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|BPA Home EE Home Energy Tips Do-It-Yourself Home Weatherization Guide How to Insulate a Ceiling|
How to Insulate a Ceiling
Insulating the ceiling will prove cost-effective and simple to do in most cases. The ceiling is the most important place to insulate because up to 45 percent of the heat loss from an uninsulated house is lost through the ceiling (Fig. 3.1). In the summer, an uninsulated ceiling will provide little protection from the heat. Your house will be much more comfortable and energy efficient year-round with a small time and money investment in installing insulation.
Loose Fill or Batt Insulation
Ceilings can be insulated with blown, poured, or batt-type materials with or without attached vapor barriers. Fiberglass or plastic foam board may be used for interior open-beam ceilings and other special constructions.
Loose fill is poured or blown into place. Vapor barriers can only be installed in attics where no insulation is in place already, and they must be installed separately. Loose fill is easy to install once you have gone through your attic and protected all vents, recessed lighting, and fans with baffles or insulation batts. It is often easier to use loose fill insulation in attics with cross bracing or with many obstructions between the joists. Make sure your attic has good cross ventilation, as described in Section IX, if you are going to install loose fill. This will help reduce moisture build-up if you cannot install a vapor barrier.
Batt-type insulation can be purchased with a vapor barrier attached, so less ventilation is required. (If you are adding batt-type insulation to increase the R-value of existing ceiling insulation, however, purchase the type without vapor barrier.) It is usually possible to install batts around recessed fixtures without having to use baffles, as you must with loose fill.
Before you start, check to be sure your ceiling can support the weight of insulation required. Look for separation of finish material (gypsum board, lath) from joists or studs; cracks or openings in the joists between boards; or deflection of finish material between joists. These signs may mean that the construction is too weak to support the required load. (Obviously, none of these signs should appear after insulation is installed, for the same reasons.) Inform your utility so the problem can be evaluated and resolved.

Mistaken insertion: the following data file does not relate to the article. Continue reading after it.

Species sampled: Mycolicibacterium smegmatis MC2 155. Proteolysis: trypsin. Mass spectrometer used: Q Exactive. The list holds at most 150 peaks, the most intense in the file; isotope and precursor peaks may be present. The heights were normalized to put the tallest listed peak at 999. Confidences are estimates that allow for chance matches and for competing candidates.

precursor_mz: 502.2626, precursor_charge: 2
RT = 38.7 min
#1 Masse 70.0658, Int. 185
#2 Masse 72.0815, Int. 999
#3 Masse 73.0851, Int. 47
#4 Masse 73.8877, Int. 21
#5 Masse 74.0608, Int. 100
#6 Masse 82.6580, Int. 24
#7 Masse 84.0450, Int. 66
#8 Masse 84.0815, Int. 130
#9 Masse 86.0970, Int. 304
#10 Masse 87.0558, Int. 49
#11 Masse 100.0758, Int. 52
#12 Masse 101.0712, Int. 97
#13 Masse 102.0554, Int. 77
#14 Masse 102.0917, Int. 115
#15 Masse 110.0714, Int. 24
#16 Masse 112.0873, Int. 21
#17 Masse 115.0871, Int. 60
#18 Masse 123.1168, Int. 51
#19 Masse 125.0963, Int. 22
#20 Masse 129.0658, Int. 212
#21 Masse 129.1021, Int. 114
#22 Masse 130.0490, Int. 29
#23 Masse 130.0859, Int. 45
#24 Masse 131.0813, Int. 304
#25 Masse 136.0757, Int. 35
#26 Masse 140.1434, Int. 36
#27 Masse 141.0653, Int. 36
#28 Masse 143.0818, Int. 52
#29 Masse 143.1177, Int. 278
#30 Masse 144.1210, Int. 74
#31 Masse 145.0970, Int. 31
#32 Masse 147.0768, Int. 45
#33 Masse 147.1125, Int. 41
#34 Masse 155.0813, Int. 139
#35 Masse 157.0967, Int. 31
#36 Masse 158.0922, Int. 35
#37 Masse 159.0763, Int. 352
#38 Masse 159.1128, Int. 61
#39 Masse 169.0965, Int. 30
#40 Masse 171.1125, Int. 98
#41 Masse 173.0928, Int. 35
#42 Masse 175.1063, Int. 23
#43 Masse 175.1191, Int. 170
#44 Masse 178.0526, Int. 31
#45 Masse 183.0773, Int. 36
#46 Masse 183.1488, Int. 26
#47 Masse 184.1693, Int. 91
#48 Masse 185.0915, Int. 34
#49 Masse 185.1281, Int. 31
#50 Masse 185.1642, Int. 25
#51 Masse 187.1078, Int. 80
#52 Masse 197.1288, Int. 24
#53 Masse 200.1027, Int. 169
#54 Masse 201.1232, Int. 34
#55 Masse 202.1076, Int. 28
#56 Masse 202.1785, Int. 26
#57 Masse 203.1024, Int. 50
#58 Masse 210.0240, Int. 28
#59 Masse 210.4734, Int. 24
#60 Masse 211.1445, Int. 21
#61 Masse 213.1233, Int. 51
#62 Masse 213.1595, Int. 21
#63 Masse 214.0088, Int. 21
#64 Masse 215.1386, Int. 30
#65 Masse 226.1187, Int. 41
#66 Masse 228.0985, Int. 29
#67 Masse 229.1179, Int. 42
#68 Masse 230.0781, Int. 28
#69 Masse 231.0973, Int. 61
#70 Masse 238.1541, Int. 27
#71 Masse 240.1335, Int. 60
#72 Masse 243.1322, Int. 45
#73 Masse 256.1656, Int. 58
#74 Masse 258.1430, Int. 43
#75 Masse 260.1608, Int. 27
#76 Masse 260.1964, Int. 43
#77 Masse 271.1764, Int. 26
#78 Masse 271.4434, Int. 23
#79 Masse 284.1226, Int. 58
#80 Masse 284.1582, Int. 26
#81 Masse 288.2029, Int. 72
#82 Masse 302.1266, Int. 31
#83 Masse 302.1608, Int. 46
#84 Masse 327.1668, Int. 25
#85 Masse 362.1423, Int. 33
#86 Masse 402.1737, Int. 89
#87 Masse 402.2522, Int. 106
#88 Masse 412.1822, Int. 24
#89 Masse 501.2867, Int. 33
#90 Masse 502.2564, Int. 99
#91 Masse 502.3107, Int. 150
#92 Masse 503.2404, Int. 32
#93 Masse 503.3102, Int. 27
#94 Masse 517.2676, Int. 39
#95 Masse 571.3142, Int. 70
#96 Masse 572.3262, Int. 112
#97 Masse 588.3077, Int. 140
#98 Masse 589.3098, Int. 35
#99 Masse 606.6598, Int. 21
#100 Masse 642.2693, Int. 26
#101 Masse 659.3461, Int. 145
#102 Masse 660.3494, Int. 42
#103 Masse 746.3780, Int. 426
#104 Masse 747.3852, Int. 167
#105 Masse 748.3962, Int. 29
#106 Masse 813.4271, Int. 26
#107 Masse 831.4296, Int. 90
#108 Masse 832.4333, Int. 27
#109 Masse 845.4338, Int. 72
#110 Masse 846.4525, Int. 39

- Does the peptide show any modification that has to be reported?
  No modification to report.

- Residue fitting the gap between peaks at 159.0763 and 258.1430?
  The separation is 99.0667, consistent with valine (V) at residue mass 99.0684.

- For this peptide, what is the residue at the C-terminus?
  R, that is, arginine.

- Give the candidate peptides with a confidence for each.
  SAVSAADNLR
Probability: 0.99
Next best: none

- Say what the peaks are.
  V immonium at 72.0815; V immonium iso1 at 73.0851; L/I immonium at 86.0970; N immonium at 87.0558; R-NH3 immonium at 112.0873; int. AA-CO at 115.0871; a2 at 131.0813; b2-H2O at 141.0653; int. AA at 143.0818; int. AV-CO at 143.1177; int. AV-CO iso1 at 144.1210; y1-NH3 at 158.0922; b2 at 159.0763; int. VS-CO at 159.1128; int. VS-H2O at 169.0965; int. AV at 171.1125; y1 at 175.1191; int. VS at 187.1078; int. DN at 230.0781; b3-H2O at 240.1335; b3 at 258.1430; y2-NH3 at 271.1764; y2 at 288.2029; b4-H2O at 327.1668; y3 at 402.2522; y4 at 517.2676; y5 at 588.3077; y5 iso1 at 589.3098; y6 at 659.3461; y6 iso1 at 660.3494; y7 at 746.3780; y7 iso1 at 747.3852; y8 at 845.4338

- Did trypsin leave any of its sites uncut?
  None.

Before getting started, read the section on Protective Gear and on Vapor Barriers and Ventilation.
Some General Specifications for All Ceiling Insulation Jobs
To Insulate Your Ceiling, You'll Need:
Tools and Equipment
For Loose Fill, You'll Also Need:
For Batts or Blankets, You'll Also Need:
Preparing the Attic for Insulation (Fig. 3.2)
1. Lay walking planks across ceiling joists (don't step on the ceiling between the joists; it won't support you)
2. Hang portable lamp
3. Have someone hand all the bags or packages to you through the attic access door (except with blown-in insulation). Distribute the unopened bags or packages in the approximate areas they'll be used, laying them carefully across the ceiling joists. If the attic access is too small for packages of batt insulation, measure and cut them before entering the attic.
Insulating with Batts or Blankets
Start in the least accessible areas of the attic and work toward the entrance. Press insulation firmly into place between the ceiling joists, with the vapor barrier facing away from you as you work (toward the floor). Fit each batt securely against the next.
Take care not to damage the vapor barrier facing as you cut the bans, repairing any tears with duct tape. If joists in your attic are fitted with cross-bracing (Fig. 3.8) cut and fit the balls around the braces.